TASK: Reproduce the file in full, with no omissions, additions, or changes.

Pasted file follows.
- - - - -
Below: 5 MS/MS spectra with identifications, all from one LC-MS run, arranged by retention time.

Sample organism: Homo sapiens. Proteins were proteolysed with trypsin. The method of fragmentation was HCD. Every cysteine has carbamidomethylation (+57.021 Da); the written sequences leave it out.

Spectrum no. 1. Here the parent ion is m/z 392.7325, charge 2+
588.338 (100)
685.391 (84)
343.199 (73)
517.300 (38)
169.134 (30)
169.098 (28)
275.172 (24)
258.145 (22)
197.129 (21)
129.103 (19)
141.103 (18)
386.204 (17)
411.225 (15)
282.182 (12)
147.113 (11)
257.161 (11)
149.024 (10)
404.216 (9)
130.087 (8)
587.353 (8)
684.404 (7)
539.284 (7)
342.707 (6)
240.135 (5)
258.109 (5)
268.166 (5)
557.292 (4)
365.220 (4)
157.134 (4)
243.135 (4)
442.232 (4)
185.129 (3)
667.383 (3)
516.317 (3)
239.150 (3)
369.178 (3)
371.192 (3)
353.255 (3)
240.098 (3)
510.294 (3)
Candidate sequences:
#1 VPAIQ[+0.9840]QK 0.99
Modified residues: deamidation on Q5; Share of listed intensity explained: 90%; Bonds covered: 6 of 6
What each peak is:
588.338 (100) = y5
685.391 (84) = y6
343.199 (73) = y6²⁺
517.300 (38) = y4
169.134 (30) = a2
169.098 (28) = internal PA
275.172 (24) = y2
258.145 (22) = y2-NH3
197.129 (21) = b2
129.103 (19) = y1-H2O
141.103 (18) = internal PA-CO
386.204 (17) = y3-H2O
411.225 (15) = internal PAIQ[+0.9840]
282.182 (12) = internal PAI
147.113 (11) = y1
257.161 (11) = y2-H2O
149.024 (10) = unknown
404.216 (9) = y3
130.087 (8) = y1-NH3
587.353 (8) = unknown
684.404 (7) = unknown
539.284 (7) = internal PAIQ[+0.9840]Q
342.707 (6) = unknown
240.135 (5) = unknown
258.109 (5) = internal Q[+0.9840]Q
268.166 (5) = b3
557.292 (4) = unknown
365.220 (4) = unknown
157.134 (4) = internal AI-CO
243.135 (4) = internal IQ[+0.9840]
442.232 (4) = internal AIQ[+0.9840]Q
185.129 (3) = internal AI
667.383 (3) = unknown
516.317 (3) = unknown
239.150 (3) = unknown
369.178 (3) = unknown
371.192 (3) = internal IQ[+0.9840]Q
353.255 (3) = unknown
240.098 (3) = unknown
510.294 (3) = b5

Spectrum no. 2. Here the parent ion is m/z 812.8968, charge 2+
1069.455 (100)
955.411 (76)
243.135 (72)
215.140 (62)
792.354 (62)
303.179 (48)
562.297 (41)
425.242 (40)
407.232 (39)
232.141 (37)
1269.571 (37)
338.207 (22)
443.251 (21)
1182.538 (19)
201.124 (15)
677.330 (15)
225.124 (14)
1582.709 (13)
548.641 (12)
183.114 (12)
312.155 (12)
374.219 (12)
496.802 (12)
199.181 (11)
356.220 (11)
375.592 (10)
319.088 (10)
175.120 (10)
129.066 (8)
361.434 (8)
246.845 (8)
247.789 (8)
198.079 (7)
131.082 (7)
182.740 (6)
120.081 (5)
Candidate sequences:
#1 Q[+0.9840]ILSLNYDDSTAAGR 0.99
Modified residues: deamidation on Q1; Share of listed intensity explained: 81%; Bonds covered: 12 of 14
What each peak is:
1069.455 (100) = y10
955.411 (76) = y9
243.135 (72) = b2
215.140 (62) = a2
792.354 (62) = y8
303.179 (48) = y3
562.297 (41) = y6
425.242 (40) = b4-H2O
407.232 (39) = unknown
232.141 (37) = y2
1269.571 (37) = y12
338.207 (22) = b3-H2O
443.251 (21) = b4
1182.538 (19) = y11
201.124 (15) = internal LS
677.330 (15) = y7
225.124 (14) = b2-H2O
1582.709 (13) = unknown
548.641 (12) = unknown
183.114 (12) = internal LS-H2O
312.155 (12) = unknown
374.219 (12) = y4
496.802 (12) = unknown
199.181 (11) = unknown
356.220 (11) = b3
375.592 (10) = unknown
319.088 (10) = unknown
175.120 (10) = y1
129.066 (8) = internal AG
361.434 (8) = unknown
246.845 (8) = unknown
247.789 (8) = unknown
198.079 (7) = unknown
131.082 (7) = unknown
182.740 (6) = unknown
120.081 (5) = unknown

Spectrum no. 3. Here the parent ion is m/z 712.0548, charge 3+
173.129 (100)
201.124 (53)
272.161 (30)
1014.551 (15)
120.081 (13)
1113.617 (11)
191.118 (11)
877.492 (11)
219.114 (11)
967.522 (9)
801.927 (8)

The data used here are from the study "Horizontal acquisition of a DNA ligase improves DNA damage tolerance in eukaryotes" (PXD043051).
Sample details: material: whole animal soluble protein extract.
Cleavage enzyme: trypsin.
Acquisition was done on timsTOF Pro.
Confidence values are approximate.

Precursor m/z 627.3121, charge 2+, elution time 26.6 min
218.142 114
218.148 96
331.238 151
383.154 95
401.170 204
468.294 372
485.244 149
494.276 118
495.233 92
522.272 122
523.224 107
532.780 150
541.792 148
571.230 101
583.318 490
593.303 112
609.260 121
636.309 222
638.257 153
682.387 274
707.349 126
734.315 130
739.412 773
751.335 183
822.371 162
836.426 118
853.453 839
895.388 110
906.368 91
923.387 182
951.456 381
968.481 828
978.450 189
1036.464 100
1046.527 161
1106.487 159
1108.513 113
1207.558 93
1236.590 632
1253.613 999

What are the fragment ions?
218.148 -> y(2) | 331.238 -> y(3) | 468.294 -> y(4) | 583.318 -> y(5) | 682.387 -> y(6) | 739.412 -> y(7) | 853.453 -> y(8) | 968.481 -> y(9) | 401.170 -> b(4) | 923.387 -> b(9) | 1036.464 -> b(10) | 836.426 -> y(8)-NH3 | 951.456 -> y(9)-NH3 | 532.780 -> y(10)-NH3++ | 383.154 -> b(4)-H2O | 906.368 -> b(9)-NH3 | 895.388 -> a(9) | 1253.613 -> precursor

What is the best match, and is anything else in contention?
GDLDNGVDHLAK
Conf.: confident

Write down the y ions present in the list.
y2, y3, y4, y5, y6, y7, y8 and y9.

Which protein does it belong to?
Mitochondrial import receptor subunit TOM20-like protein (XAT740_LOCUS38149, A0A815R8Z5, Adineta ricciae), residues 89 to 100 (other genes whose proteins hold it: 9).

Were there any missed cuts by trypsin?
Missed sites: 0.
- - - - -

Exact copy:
Below: 5 MS/MS spectra with identifications, all from one LC-MS run, arranged by retention time.

Sample organism: Homo sapiens. Proteins were proteolysed with trypsin. The method of fragmentation was HCD. Every cysteine has carbamidomethylation (+57.021 Da); the written sequences leave it out.

Spectrum no. 1. Here the parent ion is m/z 392.7325, charge 2+
588.338 (100)
685.391 (84)
343.199 (73)
517.300 (38)
169.134 (30)
169.098 (28)
275.172 (24)
258.145 (22)
197.129 (21)
129.103 (19)
141.103 (18)
386.204 (17)
411.225 (15)
282.182 (12)
147.113 (11)
257.161 (11)
149.024 (10)
404.216 (9)
130.087 (8)
587.353 (8)
684.404 (7)
539.284 (7)
342.707 (6)
240.135 (5)
258.109 (5)
268.166 (5)
557.292 (4)
365.220 (4)
157.134 (4)
243.135 (4)
442.232 (4)
185.129 (3)
667.383 (3)
516.317 (3)
239.150 (3)
369.178 (3)
371.192 (3)
353.255 (3)
240.098 (3)
510.294 (3)
Candidate sequences:
#1 VPAIQ[+0.9840]QK 0.99
Modified residues: deamidation on Q5; Share of listed intensity explained: 90%; Bonds covered: 6 of 6
What each peak is:
588.338 (100) = y5
685.391 (84) = y6
343.199 (73) = y6²⁺
517.300 (38) = y4
169.134 (30) = a2
169.098 (28) = internal PA
275.172 (24) = y2
258.145 (22) = y2-NH3
197.129 (21) = b2
129.103 (19) = y1-H2O
141.103 (18) = internal PA-CO
386.204 (17) = y3-H2O
411.225 (15) = internal PAIQ[+0.9840]
282.182 (12) = internal PAI
147.113 (11) = y1
257.161 (11) = y2-H2O
149.024 (10) = unknown
404.216 (9) = y3
130.087 (8) = y1-NH3
587.353 (8) = unknown
684.404 (7) = unknown
539.284 (7) = internal PAIQ[+0.9840]Q
342.707 (6) = unknown
240.135 (5) = unknown
258.109 (5) = internal Q[+0.9840]Q
268.166 (5) = b3
557.292 (4) = unknown
365.220 (4) = unknown
157.134 (4) = internal AI-CO
243.135 (4) = internal IQ[+0.9840]
442.232 (4) = internal AIQ[+0.9840]Q
185.129 (3) = internal AI
667.383 (3) = unknown
516.317 (3) = unknown
239.150 (3) = unknown
369.178 (3) = unknown
371.192 (3) = internal IQ[+0.9840]Q
353.255 (3) = unknown
240.098 (3) = unknown
510.294 (3) = b5

Spectrum no. 2. Here the parent ion is m/z 812.8968, charge 2+
1069.455 (100)
955.411 (76)
243.135 (72)
215.140 (62)
792.354 (62)
303.179 (48)
562.297 (41)
425.242 (40)
407.232 (39)
232.141 (37)
1269.571 (37)
338.207 (22)
443.251 (21)
1182.538 (19)
201.124 (15)
677.330 (15)
225.124 (14)
1582.709 (13)
548.641 (12)
183.114 (12)
312.155 (12)
374.219 (12)
496.802 (12)
199.181 (11)
356.220 (11)
375.592 (10)
319.088 (10)
175.120 (10)
129.066 (8)
361.434 (8)
246.845 (8)
247.789 (8)
198.079 (7)
131.082 (7)
182.740 (6)
120.081 (5)
Candidate sequences:
#1 Q[+0.9840]ILSLNYDDSTAAGR 0.99
Modified residues: deamidation on Q1; Share of listed intensity explained: 81%; Bonds covered: 12 of 14
What each peak is:
1069.455 (100) = y10
955.411 (76) = y9
243.135 (72) = b2
215.140 (62) = a2
792.354 (62) = y8
303.179 (48) = y3
562.297 (41) = y6
425.242 (40) = b4-H2O
407.232 (39) = unknown
232.141 (37) = y2
1269.571 (37) = y12
338.207 (22) = b3-H2O
443.251 (21) = b4
1182.538 (19) = y11
201.124 (15) = internal LS
677.330 (15) = y7
225.124 (14) = b2-H2O
1582.709 (13) = unknown
548.641 (12) = unknown
183.114 (12) = internal LS-H2O
312.155 (12) = unknown
374.219 (12) = y4
496.802 (12) = unknown
199.181 (11) = unknown
356.220 (11) = b3
375.592 (10) = unknown
319.088 (10) = unknown
175.120 (10) = y1
129.066 (8) = internal AG
361.434 (8) = unknown
246.845 (8) = unknown
247.789 (8) = unknown
198.079 (7) = unknown
131.082 (7) = unknown
182.740 (6) = unknown
120.081 (5) = unknown

Spectrum no. 3. Here the parent ion is m/z 712.0548, charge 3+
173.129 (100)
201.124 (53)
272.161 (30)
1014.551 (15)
120.081 (13)
1113.617 (11)
191.118 (11)
877.492 (11)
219.114 (11)
967.522 (9)
801.927 (8)

The data used here are from the study "Horizontal acquisition of a DNA ligase improves DNA damage tolerance in eukaryotes" (PXD043051).
Sample details: material: whole animal soluble protein extract.
Cleavage enzyme: trypsin.
Acquisition was done on timsTOF Pro.
Confidence values are approximate.

Precursor m/z 627.3121, charge 2+, elution time 26.6 min
218.142 114
218.148 96
331.238 151
383.154 95
401.170 204
468.294 372
485.244 149
494.276 118
495.233 92
522.272 122
523.224 107
532.780 150
541.792 148
571.230 101
583.318 490
593.303 112
609.260 121
636.309 222
638.257 153
682.387 274
707.349 126
734.315 130
739.412 773
751.335 183
822.371 162
836.426 118
853.453 839
895.388 110
906.368 91
923.387 182
951.456 381
968.481 828
978.450 189
1036.464 100
1046.527 161
1106.487 159
1108.513 113
1207.558 93
1236.590 632
1253.613 999

What are the fragment ions?
218.148 -> y(2) | 331.238 -> y(3) | 468.294 -> y(4) | 583.318 -> y(5) | 682.387 -> y(6) | 739.412 -> y(7) | 853.453 -> y(8) | 968.481 -> y(9) | 401.170 -> b(4) | 923.387 -> b(9) | 1036.464 -> b(10) | 836.426 -> y(8)-NH3 | 951.456 -> y(9)-NH3 | 532.780 -> y(10)-NH3++ | 383.154 -> b(4)-H2O | 906.368 -> b(9)-NH3 | 895.388 -> a(9) | 1253.613 -> precursor

What is the best match, and is anything else in contention?
GDLDNGVDHLAK
Conf.: confident

Write down the y ions present in the list.
y2, y3, y4, y5, y6, y7, y8 and y9.

Which protein does it belong to?
Mitochondrial import receptor subunit TOM20-like protein (XAT740_LOCUS38149, A0A815R8Z5, Adineta ricciae), residues 89 to 100 (other genes whose proteins hold it: 9).

Were there any missed cuts by trypsin?
Missed sites: 0.